The answer was a disappointment - not at all a wild adventure like I expected. "Cattle trucks" are trucks with a metal bar running down the length of the bed. If the truck happens to be carrying cattle there is something to tie them to, but there was not a single cow anywhere near the truck that took me out of Omorate.
Oh, and today I heard a report that 5 people were recently killed on the road between Omorate and Turmi. It's the road that I'm taking right now - the only road in or out of Omorate. That news probably explains why I've seen almost no tourists in Omorate (only one couple on motorcycles). I'm not worried though. If I can walk through remote regions full of nomads, this truck ride should be no problem.
The trip from Nairobi to Addis Ababa was interesting enough that I wrote it up as a daily log. If you'd like to read it from the beginning click here: [ Leaving Nairobi ]
Leave a comment! I'm much more inspired to write when I know people are reading.
very interesting letter enjoyed it very much keep writing.best wishes ,Gladys
Daniel - May 02, 2005
I think that all of the questions of creationism and evolution come down to the grander question of "why and how does the universe as we know it exist?" Since I have no answer for this question, any line of questioning that leads that direction fundamentally leads to a question I cannot answer. What I do believe is that the story of Adam and Eve is best thought of as a metaphor to understanding that with the fantastic gift of knowledge and the freedom of personal choice comes an often harsh reality that both brings out the best and the worst in mankind.
I have no problem with "Adam and Eve" as a fairy tale and even as a metaphor. But I do have a bit of a disagreement with anyone who touts it as fact.
barce - May 08, 2005
On Darwinism: You should tell the guy to talk to a local breeder, and ask him about what the breeders do to make the animals of the next generation "better." The guy would probably say something cute like, "Well who breeded you? God?" Other than that I'd be at a loss.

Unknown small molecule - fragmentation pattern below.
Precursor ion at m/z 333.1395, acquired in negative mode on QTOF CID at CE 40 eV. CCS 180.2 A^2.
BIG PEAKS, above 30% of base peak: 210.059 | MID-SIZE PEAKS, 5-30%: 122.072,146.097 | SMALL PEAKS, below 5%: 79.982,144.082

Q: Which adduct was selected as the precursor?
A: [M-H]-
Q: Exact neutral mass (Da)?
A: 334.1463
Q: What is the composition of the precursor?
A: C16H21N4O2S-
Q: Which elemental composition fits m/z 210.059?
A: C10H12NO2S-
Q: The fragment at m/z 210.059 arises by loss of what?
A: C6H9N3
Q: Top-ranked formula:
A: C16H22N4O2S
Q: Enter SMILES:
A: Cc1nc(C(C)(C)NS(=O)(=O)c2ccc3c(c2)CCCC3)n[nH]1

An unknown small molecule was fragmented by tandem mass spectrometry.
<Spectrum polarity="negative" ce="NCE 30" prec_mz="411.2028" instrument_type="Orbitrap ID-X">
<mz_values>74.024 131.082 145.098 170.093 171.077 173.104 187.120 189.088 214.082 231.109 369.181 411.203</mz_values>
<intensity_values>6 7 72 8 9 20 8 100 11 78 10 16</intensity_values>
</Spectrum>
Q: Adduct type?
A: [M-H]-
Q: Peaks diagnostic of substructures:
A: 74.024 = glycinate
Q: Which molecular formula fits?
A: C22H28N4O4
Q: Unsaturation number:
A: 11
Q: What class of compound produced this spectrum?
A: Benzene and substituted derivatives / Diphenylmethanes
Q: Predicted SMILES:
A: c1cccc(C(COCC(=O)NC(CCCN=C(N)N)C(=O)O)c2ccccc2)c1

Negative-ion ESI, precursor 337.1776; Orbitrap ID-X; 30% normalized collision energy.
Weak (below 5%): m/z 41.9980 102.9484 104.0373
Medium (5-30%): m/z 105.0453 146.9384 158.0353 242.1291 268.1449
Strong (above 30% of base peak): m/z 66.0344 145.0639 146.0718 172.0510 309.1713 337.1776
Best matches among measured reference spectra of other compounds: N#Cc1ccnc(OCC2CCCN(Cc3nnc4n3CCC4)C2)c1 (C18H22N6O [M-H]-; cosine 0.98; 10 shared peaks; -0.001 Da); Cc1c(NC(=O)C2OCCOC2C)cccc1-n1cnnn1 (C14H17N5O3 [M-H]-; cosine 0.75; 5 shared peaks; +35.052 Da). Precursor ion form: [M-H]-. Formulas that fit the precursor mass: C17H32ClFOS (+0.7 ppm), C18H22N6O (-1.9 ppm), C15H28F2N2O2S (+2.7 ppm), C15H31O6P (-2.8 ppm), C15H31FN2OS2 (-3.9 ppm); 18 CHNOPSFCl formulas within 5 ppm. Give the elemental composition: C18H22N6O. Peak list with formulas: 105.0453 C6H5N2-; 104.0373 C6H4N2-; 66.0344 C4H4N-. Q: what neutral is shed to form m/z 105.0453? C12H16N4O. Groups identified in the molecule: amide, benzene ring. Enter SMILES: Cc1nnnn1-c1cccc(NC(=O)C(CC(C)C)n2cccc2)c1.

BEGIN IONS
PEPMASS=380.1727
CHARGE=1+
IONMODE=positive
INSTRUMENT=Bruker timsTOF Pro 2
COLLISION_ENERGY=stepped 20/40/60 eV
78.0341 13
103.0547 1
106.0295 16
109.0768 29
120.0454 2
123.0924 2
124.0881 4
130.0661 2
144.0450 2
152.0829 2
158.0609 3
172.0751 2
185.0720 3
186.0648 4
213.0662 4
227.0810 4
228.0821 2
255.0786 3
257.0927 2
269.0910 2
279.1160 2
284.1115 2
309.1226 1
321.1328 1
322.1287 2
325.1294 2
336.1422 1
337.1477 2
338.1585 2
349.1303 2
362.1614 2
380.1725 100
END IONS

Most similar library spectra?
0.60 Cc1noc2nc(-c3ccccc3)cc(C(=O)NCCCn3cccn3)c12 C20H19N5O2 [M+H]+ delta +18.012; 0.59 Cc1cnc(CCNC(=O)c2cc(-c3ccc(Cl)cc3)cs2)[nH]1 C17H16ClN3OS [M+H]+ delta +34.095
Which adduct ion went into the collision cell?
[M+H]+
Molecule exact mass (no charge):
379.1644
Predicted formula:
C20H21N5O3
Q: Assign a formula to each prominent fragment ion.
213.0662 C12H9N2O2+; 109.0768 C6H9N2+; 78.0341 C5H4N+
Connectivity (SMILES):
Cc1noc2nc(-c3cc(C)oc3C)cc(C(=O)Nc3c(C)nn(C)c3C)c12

Julia - May 20, 2005
We've been arguing over "evolution vs creationism and how to deal in science centers" on the science center geek list I'm on at work for a month or so now.
Even in this group of hard-core science educators, we're at a loss on how to both respect our fundamentalist audiences and at the same time assert what we know to be prevailing scientific theory vs a quaint fairy tale that it's fine to believe in during your non academic hours.
As for how to present this information and debate it with someone with a background SO far away from even knowing the two arguments in the first place...good luck and I look forward to hearing about any debates you might have!
*I* wonder how fundamentalist Christianity got all the way over to where you are, but I suppose the system's set up to make sure that sort of thing happens.
This does lead me to ask if you've come across some people who are still into hardcore traditional religions?
I think that explaining evolution to people with no science education and limited English is hopeless - but I had to ask.
Fundamentalist Christianity got over here through the Missionaries - they're on a mission to convert people and they've been in Africa for a long time.
Northern Ethiopia is completely different story. It's a different form of Christianity (Ethiopian Orthodox) and
Christianity has been in Ethiopia since the time of the apostles.
I don't know what percentage of people in the Omo Valley have been converted and how many still practice local religions. I suspect that a lot of them retain the local beliefs - that's exactly why the missionaries are there. But unfortunately, I didn't witness any relgious ceremonies down theree. I did of course also met with that witch doctor in Uganda.